For a lonely shepherd in a normal world, seeing a mechanical bird seemingly preying on your flock must be a terrifying experience. It certainly was for the hero in Alchemia, which is why he killed it. But it turns out that even mechanical birds have souls. And so the hero and the bird set out on a quest to find a new body for its soul to inhabit in the wonderful web-based adventure Alchemia.

For the most part, Alchemia plays out like any other point'n'click adventure on the market. If you're familiar with the genre in the least, there's very little in the gameplay to surprise you here. What will fill you with wonder and awe, however, is the slick presentation and tender ideas that fill the story. There's nothing wacky or off the wall in this adventure. No rubber chickens on pulleys. No maniacal purple tentacles. Alchemia values simplicity and beauty over the silliness or suspense that most adventures are built on.

Take the calendar wheel puzzle, for example. You'll set a calendar wheel in motion. As it spins, a tree in the room will go through its annual life cycle. It will grow leaves, bear fruit, lose leaves, die, and then bloom once more. Little touches like these weren't only aesthetically pleasing and humbling in concept, but they served as central elements to the puzzling. With the tree, for example, you'll need to stop the calendar when the fruit falls off to collect it for your inventory.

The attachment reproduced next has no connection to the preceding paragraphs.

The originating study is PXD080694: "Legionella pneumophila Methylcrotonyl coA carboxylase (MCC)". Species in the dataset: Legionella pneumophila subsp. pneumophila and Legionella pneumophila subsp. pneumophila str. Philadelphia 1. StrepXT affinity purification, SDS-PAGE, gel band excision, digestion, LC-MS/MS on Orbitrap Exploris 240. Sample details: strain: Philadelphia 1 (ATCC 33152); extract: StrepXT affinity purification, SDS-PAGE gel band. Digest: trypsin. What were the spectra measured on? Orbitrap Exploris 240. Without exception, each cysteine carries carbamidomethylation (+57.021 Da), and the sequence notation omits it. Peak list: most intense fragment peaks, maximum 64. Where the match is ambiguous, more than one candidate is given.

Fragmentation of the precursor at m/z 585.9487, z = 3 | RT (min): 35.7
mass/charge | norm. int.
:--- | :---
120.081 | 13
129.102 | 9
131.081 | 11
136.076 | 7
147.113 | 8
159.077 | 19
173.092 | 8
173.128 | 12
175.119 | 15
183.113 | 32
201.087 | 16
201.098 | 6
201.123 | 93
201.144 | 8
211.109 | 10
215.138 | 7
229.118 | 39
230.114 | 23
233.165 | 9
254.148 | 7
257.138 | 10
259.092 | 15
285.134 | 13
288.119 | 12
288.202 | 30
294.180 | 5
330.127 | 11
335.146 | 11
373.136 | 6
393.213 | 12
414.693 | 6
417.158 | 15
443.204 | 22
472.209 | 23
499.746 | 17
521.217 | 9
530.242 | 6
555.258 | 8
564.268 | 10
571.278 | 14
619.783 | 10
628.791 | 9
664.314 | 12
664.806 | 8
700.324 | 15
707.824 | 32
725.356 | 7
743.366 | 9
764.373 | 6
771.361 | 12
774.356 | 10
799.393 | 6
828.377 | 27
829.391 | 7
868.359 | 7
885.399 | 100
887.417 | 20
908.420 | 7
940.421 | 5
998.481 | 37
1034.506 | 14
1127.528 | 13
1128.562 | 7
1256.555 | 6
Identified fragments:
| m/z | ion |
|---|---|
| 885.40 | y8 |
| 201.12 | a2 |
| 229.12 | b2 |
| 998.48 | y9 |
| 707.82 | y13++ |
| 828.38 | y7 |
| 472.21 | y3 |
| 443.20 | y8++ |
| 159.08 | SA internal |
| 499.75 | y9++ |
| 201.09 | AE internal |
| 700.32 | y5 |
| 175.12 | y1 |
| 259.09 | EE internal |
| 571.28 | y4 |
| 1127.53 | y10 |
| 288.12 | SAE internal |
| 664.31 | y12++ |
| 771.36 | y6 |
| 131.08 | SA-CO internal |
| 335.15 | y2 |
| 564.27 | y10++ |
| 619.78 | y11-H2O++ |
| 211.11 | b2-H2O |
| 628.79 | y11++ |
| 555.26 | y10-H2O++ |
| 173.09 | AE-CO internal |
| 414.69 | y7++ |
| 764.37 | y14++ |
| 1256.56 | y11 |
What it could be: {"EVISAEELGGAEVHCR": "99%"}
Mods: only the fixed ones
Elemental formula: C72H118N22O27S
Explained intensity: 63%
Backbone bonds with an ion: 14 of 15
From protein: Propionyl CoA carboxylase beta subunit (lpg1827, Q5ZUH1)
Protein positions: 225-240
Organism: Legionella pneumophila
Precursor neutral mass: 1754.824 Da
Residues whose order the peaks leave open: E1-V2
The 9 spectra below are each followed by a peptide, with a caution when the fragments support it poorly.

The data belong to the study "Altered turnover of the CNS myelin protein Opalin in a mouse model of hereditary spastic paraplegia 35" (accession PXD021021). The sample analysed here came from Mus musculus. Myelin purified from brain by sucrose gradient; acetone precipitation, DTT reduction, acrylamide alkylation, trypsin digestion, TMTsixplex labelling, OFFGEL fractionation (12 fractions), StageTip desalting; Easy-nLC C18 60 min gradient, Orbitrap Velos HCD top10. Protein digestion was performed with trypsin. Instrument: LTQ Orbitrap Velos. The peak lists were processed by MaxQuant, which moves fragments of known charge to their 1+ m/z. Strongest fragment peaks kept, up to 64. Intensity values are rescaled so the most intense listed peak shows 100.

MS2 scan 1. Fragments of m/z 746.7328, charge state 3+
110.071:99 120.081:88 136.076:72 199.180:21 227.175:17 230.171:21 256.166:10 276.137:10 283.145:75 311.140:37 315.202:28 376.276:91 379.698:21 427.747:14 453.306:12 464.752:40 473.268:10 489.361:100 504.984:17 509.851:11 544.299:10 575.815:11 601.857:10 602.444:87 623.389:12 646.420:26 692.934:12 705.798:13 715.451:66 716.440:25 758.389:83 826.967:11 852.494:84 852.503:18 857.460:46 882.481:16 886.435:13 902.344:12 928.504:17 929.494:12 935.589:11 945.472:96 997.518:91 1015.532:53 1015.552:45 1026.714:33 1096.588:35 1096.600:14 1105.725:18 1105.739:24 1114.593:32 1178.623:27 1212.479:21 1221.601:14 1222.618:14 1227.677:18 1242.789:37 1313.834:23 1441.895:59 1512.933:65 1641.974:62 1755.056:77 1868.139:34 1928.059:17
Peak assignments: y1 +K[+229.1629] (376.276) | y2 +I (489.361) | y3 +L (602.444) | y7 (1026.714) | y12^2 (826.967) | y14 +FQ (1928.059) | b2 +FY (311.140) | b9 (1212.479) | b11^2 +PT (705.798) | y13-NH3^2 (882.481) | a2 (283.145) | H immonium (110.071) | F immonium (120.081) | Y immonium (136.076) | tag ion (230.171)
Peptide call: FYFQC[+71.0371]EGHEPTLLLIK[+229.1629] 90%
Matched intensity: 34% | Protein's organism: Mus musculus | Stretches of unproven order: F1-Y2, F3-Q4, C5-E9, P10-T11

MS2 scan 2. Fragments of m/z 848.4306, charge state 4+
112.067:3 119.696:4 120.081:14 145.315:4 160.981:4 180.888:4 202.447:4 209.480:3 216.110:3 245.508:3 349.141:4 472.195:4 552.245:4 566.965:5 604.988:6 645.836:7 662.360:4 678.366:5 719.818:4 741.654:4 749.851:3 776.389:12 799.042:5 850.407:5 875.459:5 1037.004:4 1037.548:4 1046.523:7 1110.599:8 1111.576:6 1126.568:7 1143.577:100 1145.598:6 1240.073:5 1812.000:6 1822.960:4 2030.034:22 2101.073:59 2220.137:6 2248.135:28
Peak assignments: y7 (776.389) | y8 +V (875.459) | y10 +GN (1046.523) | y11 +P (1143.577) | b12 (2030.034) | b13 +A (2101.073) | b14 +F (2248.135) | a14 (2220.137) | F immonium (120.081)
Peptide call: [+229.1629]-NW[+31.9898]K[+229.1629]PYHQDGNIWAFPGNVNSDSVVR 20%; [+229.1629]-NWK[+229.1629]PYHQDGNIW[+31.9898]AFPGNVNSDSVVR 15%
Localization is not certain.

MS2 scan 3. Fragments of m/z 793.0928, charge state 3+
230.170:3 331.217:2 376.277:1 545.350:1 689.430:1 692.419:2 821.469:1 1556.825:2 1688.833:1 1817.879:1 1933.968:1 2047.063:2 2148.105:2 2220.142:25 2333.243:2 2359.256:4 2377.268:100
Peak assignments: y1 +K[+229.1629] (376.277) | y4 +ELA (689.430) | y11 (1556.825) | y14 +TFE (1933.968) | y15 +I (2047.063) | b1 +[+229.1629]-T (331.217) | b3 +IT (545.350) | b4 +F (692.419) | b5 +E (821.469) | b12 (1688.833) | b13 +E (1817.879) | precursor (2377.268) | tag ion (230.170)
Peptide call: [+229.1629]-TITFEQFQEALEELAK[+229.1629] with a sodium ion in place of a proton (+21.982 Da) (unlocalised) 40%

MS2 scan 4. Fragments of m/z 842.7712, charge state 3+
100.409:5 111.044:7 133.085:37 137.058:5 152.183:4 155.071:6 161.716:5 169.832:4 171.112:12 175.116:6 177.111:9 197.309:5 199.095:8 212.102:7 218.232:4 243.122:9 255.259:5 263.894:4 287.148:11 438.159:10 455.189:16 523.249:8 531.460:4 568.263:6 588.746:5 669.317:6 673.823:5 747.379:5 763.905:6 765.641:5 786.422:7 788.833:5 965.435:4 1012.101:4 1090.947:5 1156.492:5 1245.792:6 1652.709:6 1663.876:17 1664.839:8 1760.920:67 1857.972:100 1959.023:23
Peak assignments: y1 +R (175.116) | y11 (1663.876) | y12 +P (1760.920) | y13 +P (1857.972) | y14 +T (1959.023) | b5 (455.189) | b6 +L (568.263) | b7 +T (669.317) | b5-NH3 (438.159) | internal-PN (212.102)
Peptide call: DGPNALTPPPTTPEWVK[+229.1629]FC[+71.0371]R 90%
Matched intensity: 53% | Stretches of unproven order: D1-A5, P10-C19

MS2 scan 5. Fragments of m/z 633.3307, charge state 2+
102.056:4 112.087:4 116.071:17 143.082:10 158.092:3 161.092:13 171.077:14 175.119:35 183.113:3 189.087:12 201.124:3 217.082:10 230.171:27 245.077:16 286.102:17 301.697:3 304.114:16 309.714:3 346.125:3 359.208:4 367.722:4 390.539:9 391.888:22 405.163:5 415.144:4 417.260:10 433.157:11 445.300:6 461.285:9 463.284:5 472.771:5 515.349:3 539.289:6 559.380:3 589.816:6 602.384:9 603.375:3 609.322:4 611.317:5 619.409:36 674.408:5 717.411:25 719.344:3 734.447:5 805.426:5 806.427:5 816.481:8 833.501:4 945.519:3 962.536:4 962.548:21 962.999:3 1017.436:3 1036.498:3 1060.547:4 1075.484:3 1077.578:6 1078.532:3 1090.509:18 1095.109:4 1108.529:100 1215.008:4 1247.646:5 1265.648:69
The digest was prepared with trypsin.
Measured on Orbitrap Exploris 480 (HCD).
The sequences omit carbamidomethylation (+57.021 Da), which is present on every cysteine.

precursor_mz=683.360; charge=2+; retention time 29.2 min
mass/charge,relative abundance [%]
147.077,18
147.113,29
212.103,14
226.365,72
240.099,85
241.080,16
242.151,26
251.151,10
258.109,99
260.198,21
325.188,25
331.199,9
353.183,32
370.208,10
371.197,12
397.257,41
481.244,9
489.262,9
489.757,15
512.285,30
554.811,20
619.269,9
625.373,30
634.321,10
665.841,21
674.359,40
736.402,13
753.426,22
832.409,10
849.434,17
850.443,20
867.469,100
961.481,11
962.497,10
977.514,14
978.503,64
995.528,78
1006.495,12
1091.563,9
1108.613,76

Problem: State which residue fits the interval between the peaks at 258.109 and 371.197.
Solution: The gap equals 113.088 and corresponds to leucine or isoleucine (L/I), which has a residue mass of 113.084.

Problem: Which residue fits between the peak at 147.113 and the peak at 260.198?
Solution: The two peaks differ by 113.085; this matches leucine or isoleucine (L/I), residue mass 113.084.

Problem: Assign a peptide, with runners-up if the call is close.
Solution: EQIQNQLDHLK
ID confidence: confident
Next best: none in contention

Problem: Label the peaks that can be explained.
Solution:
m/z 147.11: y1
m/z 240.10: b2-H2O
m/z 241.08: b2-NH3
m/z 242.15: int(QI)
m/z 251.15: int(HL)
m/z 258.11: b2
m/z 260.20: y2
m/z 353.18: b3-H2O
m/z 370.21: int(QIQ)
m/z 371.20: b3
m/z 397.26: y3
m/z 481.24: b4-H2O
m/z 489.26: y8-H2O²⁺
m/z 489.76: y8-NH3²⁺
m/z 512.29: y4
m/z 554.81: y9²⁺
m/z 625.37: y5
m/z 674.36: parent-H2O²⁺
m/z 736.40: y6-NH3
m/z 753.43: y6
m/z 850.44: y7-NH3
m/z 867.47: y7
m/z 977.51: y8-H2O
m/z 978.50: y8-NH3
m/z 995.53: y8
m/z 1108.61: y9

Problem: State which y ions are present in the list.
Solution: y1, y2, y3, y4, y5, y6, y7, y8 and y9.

Everything you do in the game feels as though it has a sense of purpose. There's a certain depth to the puzzles that isn't merely an endless series of figuring out which items to combine with which other items. You won't merely feed sausages to the dog to distract him – you'll need to attract the dog to a bucket with the sausages, and when that bucket begins to lower your bucket will your bucket will provide safe passage for escape. It's this added level of depth that really helps Alchemia to stand out in terms of adventure gameplay.

While most of the puzzles are environment based and require only a little logic to solve, occasionally the game will trip into more challenging puzzles that are a little more eclectic than the rest of the game. These breaks from environment puzzles aren't nearly as intuitive as they should be. With no basic instruction given, the only option is to either poke around to see what items react when you touch them or to take a gander at the provided walkthrough to see what's supposed to be done. It would have been nice to see some basic on-screen tutorials for some of these levels – maybe even just highlight objects that can be manipulated. Anything to bridge the gap between befuddled and a ruined surprise via the provided walkthrough.

In terms of visuals, there seem to be elements of Nick Bantock or Tim Burton influence in the presentation, yet what's created here is something that's wholly unique. Alchemia is almost a living children's story book presented in a mildly steampunk future. The vibe is so familiar, but I can't quite put my finger on why.

A sombre yet optimistic original score combined with an appropriate selection of sound effects helps keep the audio in tune with the visuals. The presentation in Alchemia helps to make this a thoroughly engrossing experience. While you'll be able to get from beginning to end in under 30 minutes, the team at Springtail Studio have managed to create a captivating world that you'll have no difficulty losing yourself to.

The short length is also a great compliment to the story as well. Alchemia tells a very simple tale and it didn't go to any lengths to stuff it full of filler in an attempt to lengthen the experience. Sure the art style may seem a little too strange for the sake of strange, but so is the story, and they're both wonderful.

Adventure gamers looking for a fresh experience can't go wrong with Alchemia. It's unique, it's quick, and best of all – it's free.